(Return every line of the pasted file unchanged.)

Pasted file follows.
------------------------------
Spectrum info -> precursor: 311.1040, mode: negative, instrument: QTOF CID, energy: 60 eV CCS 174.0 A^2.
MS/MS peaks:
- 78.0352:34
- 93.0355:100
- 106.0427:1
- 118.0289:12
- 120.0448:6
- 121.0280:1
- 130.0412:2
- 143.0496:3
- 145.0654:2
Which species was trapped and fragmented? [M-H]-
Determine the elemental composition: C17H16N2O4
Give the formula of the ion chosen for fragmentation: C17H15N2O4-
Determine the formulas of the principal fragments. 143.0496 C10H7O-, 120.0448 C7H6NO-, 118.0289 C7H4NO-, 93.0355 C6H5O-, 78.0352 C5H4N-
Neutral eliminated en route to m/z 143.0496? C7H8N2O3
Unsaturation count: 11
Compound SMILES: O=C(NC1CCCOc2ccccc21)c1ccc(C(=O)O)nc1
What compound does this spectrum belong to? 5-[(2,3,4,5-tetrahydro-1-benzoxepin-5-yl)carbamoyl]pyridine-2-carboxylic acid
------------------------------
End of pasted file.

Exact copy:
Spectrum info -> precursor: 311.1040, mode: negative, instrument: QTOF CID, energy: 60 eV CCS 174.0 A^2.
MS/MS peaks:
- 78.0352:34
- 93.0355:100
- 106.0427:1
- 118.0289:12
- 120.0448:6
- 121.0280:1
- 130.0412:2
- 143.0496:3
- 145.0654:2
Which species was trapped and fragmented? [M-H]-
Determine the elemental composition: C17H16N2O4
Give the formula of the ion chosen for fragmentation: C17H15N2O4-
Determine the formulas of the principal fragments. 143.0496 C10H7O-, 120.0448 C7H6NO-, 118.0289 C7H4NO-, 93.0355 C6H5O-, 78.0352 C5H4N-
Neutral eliminated en route to m/z 143.0496? C7H8N2O3
Unsaturation count: 11
Compound SMILES: O=C(NC1CCCOc2ccccc21)c1ccc(C(=O)O)nc1
What compound does this spectrum belong to? 5-[(2,3,4,5-tetrahydro-1-benzoxepin-5-yl)carbamoyl]pyridine-2-carboxylic acid